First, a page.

We loved chatting about In The Quick with Kate Hope Day. The New York Times best-selling author of Sadie, Courtney Summers, called it “enthralling” and “a powerful testament to human strength and frailty.” Find out what Kate had to say about space travel and classic literature.

Q: In your new release In The Quick, readers get the opportunity to follow main character June as she comes of age surrounded by space engineering and travel. What was your inspiration as you created this character?

The book started with two seemingly disparate things, the idea of a novel based loosely on the plot of Jane Eyre, and the idea to set it in space.  From the beginning the heart of the project was June, her intelligence and her persistence, but also the way she always seems to make things more difficult for herself. In that way she’s similar to many of my favorite characters in literature, film, and television, the ones who are still present in my mind years after I first encountered them, who I go back to again and again. They are the characters who get in their own way, who create hardships for themselves simply by being who they are. They can’t help it, and you love them and you shake your head at them at the same time. For me Jane Eyre is quintessential example, but there are so many great ones: Becky Sharp, Lisbeth Salander, Arthur Less, Fleabag.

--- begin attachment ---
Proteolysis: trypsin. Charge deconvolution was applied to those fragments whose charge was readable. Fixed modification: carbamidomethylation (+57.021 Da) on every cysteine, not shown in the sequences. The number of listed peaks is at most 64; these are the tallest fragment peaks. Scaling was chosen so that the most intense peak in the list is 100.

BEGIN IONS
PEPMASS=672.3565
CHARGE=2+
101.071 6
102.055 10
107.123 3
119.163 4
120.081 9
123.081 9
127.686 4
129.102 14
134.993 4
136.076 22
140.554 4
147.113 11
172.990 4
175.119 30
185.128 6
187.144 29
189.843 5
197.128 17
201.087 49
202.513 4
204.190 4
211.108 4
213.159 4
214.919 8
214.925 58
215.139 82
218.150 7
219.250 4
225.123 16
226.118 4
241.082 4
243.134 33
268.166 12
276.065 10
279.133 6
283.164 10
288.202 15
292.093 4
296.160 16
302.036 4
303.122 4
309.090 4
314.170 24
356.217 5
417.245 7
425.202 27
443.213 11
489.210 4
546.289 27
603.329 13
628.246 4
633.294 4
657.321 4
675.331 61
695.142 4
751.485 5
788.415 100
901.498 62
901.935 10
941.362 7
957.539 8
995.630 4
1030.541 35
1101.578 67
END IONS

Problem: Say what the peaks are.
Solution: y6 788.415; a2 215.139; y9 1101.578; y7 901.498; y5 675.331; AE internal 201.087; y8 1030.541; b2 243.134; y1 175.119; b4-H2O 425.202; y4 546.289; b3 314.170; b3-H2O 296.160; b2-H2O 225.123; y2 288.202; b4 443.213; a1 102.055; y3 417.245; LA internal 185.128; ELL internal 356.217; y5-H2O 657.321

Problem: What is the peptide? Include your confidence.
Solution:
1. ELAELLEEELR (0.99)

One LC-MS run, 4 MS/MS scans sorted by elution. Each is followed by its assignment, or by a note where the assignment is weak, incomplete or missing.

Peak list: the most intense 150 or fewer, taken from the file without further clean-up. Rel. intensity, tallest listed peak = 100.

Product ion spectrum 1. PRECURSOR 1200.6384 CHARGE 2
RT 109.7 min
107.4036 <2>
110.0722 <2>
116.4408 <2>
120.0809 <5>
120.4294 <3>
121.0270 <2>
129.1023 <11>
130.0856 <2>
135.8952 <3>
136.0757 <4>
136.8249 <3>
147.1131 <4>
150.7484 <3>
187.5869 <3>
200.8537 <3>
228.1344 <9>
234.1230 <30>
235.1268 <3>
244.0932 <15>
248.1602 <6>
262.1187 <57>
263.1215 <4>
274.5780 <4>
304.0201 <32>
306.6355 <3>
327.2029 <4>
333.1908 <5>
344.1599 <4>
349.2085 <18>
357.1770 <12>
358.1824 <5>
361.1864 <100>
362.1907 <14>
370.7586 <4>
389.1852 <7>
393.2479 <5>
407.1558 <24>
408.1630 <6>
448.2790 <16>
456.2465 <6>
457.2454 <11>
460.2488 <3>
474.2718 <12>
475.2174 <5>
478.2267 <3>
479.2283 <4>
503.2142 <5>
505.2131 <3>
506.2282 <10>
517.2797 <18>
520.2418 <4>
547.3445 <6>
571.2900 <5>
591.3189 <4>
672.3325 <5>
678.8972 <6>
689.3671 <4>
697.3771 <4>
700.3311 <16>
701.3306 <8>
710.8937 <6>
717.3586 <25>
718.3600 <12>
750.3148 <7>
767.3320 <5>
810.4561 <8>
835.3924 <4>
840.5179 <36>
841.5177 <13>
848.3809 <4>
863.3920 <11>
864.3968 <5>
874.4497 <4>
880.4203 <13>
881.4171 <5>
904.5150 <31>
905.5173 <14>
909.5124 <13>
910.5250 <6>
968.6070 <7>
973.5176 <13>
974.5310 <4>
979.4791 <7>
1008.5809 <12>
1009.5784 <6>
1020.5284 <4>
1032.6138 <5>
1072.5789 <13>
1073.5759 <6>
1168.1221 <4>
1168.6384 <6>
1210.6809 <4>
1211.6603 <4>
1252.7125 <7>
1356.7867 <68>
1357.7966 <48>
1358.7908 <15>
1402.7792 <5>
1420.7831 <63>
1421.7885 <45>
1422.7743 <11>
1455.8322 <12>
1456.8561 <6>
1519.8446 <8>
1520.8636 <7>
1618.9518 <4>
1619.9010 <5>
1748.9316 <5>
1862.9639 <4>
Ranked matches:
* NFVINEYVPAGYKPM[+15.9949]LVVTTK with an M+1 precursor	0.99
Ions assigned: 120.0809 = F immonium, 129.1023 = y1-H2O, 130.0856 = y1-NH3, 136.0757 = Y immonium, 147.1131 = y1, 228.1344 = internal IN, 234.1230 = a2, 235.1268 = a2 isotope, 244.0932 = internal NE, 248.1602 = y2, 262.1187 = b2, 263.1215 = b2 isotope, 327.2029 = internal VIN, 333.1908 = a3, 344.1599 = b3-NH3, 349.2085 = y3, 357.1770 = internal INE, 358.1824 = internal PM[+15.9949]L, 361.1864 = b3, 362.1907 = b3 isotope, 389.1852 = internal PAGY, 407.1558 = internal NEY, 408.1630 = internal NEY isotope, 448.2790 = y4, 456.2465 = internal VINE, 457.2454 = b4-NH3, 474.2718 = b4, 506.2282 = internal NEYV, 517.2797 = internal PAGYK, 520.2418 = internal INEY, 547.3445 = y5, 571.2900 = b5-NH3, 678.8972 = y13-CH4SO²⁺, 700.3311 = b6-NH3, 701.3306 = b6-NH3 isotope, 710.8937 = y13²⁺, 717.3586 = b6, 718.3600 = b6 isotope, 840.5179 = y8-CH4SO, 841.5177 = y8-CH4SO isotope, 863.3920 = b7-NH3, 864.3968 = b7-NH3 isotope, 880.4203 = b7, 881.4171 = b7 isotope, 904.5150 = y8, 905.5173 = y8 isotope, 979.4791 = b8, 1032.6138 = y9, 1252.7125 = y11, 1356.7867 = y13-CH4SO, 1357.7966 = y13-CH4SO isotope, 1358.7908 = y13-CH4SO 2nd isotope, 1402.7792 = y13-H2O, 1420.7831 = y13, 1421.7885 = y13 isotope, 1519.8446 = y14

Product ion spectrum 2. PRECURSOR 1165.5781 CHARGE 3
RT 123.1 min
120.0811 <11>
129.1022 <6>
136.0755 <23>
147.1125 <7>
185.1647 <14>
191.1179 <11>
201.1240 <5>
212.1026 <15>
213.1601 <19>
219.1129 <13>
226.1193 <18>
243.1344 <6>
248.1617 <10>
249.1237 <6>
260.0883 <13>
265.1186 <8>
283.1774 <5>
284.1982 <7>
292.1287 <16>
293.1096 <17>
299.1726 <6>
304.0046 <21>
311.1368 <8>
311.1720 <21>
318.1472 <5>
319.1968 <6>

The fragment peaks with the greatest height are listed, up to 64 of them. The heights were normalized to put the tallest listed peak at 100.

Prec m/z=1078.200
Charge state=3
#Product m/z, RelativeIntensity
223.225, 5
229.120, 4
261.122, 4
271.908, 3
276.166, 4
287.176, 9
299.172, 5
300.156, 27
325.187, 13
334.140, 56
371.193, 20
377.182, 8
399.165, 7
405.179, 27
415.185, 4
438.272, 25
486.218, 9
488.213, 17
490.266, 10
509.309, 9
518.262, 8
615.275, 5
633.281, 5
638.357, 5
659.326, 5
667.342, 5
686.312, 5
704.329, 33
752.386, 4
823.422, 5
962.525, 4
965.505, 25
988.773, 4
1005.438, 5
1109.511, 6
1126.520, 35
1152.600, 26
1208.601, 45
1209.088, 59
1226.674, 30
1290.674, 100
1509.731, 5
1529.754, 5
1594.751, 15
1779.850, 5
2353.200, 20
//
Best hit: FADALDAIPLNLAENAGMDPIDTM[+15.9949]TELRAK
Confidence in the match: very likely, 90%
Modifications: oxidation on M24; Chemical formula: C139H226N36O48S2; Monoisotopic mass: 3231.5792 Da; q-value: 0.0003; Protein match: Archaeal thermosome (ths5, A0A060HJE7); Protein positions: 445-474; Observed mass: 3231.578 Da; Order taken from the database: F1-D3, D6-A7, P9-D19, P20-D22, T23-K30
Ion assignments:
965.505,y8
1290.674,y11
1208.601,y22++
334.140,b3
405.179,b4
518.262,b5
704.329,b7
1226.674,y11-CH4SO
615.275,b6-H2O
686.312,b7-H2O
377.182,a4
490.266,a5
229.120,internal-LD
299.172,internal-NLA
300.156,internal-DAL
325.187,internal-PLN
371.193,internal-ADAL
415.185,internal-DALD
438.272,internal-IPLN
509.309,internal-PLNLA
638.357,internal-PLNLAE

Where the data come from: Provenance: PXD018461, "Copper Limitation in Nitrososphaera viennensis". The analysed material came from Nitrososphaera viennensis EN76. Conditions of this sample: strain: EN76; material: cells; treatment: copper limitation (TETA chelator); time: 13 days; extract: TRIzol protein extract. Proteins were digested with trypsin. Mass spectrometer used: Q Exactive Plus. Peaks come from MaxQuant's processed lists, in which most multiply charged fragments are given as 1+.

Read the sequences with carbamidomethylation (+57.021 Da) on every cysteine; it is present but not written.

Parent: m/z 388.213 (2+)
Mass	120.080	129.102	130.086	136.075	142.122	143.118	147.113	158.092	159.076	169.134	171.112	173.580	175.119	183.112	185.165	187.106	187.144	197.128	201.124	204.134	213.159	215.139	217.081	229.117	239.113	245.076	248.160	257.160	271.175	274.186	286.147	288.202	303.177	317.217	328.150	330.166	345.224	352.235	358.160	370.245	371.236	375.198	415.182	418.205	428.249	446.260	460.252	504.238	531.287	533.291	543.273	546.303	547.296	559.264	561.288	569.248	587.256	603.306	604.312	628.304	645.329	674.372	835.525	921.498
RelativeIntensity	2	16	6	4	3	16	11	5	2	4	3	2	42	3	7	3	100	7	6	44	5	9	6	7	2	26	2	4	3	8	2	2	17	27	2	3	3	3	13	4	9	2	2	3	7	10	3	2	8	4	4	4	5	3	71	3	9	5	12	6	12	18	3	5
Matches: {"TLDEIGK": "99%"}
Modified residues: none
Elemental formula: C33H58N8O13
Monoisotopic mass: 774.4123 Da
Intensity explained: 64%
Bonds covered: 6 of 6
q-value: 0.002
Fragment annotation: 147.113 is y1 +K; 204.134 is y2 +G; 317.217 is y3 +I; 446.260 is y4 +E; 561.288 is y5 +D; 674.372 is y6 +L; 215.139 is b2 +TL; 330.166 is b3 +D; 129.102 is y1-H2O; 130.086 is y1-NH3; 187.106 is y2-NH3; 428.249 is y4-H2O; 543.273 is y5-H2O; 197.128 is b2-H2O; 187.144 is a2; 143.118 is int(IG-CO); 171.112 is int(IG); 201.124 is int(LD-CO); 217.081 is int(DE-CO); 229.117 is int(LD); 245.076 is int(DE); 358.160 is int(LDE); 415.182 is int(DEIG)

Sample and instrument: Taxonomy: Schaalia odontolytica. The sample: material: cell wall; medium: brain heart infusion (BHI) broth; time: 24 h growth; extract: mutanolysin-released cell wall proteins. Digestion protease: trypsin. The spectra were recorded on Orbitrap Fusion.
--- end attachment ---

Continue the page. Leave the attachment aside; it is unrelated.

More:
At the time I started writing In the Quick my kids were obsessed with the International Space Station, so we were spending a lot of time watching videos of astronauts in their daily life on the ISS, eating, bathing, doing science experiments, and performing space walks. I was drawn to setting the book in the physically demanding environment of space because I love to write active scenes, and because I wanted to explore the tension between the human body and the punishing physical conditions of space. I also liked the mind/body problem of the setting—the idea of characters who are driven by abstract scientific questions having to grapple with the intense physical challenges of zero gravity.

Q: This book is filled with brilliantly detailed scenes of astronaut training and space travel. In the pages of In The Quick we learn about what it’s like to train underwater, to breathe the salty air on the newly discovered Pink Planet, and to go through the physical challenges of life in outer space. What was it like to write in such a detailed manner about these foreign concepts, and what was your research process like?